One of the first research papers to look directly at soy and fertility outcomes was from the Adventist Health Study-2. Using food frequency questionnaires, researchers found that women with high isoflavone intake (≥ 40 mg/day) had a 3% lower lifetime probability of giving birth to a live child compared to women with a low intake (< 10mg/day).
In contrast, a more recent study looking at women from two different cohorts (Pregnancy Study Online & Snart Foraeldre) found that dietary phytoestrogen intake was not strongly related to fecundability. In fact, researchers observed some evidence of improved fecundability with increasing isoflavone intake among women ≥ 30 years of age.
When looking at women undergoing fertility treatments, isoflavone supplements have been associated with increased live birth rates with clomiphene citrate cycles and improved endometrial thickness as well as ongoing pregnancy rates after intrauterine insemination (IUI) and in vitro fertilization (IVF). Dietary soy intake was also positively associated with live birth among couples undergoing IVF with embryo transfer in the EARTH study.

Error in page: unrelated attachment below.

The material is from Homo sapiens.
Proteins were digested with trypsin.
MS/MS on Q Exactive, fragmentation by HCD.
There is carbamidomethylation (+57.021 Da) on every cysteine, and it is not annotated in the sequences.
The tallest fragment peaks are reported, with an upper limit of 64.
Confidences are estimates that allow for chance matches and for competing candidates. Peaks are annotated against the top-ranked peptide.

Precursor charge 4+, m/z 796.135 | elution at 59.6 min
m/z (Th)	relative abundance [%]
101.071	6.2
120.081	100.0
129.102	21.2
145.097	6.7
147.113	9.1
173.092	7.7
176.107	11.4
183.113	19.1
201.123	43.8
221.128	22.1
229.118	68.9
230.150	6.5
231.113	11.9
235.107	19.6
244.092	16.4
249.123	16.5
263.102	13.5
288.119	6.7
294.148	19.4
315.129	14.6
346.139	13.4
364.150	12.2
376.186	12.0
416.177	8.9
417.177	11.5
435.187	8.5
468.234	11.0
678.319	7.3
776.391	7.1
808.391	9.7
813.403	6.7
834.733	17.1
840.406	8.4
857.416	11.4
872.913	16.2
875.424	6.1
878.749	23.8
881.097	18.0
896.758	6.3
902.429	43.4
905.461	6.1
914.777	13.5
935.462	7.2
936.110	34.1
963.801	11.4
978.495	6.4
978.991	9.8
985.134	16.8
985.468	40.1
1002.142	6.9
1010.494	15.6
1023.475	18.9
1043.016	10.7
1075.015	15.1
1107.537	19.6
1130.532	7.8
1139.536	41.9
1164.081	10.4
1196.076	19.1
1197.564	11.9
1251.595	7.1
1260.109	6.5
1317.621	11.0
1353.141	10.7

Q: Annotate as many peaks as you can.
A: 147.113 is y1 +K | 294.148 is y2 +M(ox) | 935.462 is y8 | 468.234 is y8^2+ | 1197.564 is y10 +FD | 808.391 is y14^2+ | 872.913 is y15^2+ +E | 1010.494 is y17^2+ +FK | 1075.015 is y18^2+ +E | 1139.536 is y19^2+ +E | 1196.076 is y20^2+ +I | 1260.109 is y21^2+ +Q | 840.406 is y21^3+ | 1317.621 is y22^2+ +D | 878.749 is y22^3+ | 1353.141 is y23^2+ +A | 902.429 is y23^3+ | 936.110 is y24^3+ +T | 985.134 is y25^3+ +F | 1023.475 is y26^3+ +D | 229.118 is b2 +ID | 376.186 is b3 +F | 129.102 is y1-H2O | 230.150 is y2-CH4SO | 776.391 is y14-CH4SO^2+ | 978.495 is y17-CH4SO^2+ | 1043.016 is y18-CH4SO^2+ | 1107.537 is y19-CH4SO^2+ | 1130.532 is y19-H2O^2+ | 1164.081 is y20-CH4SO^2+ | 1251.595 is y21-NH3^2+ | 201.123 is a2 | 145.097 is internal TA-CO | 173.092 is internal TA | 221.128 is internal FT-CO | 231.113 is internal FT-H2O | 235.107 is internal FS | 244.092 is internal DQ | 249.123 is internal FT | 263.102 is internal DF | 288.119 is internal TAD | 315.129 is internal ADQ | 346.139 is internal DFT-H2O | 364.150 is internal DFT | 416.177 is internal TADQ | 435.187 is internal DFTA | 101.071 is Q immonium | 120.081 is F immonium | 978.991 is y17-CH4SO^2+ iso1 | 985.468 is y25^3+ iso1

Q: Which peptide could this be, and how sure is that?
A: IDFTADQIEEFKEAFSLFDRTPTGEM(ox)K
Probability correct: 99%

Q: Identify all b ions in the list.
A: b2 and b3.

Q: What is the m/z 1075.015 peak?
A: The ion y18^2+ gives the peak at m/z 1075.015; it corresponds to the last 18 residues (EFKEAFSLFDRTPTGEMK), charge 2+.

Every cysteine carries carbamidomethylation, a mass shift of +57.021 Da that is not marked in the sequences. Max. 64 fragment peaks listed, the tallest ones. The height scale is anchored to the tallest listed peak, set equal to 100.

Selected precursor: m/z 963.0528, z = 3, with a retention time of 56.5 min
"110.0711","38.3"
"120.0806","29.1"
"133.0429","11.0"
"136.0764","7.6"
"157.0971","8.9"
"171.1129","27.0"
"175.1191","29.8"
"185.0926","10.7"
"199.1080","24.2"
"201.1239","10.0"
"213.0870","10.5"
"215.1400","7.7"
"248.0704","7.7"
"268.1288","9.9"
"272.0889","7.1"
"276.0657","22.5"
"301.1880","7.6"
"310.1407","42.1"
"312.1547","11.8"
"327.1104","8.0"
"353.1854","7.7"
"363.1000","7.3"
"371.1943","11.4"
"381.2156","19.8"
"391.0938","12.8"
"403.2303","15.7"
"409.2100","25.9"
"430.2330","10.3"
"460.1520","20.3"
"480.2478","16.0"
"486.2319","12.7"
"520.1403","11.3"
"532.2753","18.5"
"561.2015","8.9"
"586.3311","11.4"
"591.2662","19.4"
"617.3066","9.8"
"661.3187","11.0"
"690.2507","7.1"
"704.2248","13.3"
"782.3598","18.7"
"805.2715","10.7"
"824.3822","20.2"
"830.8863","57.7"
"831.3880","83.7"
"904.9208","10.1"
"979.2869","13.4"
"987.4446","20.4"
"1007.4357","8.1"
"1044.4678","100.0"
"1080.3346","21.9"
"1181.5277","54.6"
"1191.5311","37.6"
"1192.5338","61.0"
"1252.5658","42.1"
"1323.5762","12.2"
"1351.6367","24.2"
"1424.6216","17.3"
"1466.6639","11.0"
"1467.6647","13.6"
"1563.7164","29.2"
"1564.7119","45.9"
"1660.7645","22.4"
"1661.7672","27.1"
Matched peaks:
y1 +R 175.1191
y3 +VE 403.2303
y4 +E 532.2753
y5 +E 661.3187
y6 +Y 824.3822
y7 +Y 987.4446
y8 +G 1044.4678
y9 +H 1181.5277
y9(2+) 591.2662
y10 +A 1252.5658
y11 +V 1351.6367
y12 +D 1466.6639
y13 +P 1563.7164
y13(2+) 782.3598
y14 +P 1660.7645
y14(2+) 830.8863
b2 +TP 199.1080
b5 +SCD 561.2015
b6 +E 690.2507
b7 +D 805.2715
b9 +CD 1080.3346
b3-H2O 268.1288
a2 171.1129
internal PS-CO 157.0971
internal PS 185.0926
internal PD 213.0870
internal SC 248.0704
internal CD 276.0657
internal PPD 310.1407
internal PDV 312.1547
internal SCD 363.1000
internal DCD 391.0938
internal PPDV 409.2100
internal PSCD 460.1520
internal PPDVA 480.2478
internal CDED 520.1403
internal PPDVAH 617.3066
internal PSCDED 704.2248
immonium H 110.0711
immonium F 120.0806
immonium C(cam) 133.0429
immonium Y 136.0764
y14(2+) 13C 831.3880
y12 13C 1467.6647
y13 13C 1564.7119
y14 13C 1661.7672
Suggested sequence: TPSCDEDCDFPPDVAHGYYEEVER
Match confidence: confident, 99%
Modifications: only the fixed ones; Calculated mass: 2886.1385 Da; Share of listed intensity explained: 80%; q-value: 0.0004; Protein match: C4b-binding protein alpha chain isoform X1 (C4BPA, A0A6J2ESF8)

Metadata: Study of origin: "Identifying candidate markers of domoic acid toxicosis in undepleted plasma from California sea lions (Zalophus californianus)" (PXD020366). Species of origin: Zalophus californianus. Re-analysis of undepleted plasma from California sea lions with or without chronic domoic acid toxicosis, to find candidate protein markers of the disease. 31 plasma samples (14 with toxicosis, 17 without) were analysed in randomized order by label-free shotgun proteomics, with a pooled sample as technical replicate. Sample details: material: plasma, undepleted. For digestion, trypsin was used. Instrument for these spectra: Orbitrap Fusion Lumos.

Finally, Dr. Jorge Chavarro and colleagues at Harvard School of Public Health looked at how soy consumption modifies the relation between urinary bisphenol a (BPA) levels and infertility treatment outcomes among women undergoing assisted reproduction. They found that soy food intake protected against the adverse reproductive effects of BPA, including implantation and clinical pregnancy rates among women undergoing in-vitro fertilization (IVF).
Clearly, there may be some instances when soy isoflavone intake may be beneficial for reproductive health and fertility outcomes. With that said, we’re not saying that everyone should supplement with soy. However, the data above would suggest that dietary intake of soy appears to have little to no adverse effects on female fertility… and may in fact be a preferred source of protein when it comes to fertility treatment outcomes.